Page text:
The final element in the Puritan development of the doctrine of justification was to safeguard it against mis-statement within the Puritan camp. Chapter XI of the Westminster Confession wards off two such abberations. The first is that justification is from eternity, i.e., before faith. William Twisse, first prolocutor of the Assembly, had maintained this as part of his case against Arminianism, but in addition to being unscriptural the idea is pastorally disastrous, for it reduced justifying faith to discovering that one is justified already, and so sets seekers waiting on God for assurance instead of exerting active trust in Christ. The trouble here was the assimilating of justification to election, and the Confession deals with it by drawing the correct distinction; “God did, from all eternity, decree to justify the elect… nevertheless they are not justified until the Holy Spirit doth in due time actually apply Christ unto them” (XI:iv).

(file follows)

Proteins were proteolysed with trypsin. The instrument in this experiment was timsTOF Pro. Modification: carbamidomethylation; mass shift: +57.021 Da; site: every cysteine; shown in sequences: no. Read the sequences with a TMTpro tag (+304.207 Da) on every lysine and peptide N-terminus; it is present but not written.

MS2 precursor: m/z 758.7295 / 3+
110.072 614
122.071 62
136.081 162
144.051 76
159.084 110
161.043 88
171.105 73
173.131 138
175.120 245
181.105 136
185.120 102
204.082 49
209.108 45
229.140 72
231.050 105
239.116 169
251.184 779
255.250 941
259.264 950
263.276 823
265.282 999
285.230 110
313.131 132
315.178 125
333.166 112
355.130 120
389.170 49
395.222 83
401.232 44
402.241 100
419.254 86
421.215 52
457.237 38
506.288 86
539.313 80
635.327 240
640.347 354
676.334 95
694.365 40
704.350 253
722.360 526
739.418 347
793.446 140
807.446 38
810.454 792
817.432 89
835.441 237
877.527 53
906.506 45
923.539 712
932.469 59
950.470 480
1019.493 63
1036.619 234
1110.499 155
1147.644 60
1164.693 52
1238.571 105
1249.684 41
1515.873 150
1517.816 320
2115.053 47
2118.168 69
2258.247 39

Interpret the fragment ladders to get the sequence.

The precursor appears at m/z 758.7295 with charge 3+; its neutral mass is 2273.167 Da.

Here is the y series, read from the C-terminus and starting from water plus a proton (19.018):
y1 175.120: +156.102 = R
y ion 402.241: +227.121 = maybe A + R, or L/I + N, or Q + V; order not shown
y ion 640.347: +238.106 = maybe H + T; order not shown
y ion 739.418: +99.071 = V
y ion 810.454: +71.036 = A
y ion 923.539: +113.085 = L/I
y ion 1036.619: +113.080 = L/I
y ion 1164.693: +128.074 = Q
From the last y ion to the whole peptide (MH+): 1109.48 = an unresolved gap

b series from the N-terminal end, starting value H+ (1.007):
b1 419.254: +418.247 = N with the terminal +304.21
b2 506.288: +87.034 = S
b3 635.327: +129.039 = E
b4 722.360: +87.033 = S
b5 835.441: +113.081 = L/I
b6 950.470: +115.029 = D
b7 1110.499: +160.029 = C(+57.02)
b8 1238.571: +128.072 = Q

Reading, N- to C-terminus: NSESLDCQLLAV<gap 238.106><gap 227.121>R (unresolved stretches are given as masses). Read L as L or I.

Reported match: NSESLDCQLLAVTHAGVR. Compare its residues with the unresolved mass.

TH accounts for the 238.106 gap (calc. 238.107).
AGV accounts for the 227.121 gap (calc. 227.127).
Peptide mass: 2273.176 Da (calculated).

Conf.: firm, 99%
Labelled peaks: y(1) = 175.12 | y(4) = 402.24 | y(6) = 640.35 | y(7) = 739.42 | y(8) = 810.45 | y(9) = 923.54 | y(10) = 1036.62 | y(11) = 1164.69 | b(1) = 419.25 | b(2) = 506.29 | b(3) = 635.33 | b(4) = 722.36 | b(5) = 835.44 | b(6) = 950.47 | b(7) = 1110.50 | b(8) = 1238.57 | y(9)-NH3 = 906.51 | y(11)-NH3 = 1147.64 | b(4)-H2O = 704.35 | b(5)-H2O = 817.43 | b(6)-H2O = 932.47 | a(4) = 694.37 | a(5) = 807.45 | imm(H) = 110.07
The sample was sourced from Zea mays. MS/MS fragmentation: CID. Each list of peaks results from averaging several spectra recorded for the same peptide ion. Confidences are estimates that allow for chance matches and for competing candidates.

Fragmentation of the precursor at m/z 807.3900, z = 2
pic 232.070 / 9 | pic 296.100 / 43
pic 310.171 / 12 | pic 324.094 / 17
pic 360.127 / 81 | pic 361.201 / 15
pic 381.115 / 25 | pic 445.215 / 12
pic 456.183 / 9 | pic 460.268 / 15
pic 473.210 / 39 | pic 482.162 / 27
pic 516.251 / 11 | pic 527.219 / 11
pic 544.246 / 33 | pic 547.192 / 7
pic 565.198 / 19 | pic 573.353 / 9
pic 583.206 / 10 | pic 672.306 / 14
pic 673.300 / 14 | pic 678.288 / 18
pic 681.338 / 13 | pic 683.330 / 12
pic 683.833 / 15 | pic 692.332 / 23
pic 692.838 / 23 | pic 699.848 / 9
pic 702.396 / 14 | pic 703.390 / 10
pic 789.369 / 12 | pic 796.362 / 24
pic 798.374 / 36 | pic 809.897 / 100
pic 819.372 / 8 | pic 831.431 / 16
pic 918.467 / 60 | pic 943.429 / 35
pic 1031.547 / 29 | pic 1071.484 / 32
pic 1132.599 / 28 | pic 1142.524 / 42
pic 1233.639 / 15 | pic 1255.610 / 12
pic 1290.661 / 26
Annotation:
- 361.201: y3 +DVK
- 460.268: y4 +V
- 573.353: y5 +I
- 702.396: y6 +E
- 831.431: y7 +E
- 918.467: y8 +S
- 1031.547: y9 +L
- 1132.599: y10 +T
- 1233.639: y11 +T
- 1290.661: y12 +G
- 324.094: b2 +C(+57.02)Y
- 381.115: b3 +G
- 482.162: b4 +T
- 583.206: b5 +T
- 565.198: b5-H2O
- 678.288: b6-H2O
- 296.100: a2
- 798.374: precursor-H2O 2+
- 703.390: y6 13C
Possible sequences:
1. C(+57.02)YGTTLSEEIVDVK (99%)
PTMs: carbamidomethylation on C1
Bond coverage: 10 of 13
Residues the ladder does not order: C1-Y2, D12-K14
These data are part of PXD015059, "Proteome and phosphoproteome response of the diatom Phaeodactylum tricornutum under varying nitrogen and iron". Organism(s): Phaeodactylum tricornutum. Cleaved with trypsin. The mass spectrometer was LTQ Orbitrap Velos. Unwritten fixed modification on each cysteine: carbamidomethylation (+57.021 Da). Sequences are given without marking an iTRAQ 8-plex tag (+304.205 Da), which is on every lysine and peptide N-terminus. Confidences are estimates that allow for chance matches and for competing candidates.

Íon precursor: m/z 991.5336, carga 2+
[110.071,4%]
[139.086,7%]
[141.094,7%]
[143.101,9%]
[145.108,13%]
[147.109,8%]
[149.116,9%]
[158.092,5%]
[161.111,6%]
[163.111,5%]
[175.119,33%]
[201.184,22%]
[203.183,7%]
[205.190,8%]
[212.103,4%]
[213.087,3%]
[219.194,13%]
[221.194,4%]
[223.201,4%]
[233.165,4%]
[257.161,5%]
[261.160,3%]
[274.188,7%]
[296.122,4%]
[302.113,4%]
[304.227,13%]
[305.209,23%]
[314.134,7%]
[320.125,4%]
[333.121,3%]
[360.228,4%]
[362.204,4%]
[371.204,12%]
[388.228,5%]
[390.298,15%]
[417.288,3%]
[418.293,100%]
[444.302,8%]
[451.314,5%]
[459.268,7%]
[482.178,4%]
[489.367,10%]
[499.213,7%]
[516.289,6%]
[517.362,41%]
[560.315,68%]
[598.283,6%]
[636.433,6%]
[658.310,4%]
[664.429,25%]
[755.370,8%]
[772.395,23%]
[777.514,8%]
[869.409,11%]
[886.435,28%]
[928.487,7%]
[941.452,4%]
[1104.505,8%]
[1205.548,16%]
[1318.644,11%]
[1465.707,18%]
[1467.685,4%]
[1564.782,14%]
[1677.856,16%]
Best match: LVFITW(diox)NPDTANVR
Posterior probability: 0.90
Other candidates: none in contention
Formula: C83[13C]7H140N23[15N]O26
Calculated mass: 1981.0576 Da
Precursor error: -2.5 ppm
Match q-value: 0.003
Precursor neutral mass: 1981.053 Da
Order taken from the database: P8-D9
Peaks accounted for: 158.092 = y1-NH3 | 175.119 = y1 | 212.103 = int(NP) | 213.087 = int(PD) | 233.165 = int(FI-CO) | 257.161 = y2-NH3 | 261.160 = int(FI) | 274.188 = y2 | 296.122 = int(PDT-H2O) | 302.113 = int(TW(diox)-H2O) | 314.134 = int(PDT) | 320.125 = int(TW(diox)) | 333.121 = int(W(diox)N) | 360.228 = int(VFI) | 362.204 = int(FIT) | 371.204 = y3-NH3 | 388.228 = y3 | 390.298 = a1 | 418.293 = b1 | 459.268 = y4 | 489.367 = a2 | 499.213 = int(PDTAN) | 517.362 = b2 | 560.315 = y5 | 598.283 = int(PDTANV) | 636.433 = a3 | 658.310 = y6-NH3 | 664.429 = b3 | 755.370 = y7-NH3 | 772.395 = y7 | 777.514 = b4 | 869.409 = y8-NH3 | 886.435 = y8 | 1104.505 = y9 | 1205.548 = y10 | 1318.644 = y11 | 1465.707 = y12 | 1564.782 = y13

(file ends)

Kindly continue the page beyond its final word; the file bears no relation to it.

I read this some time in the early nineties. Before seminary. Maybe while living in Nashville but probably even earlier in Florida before I got married.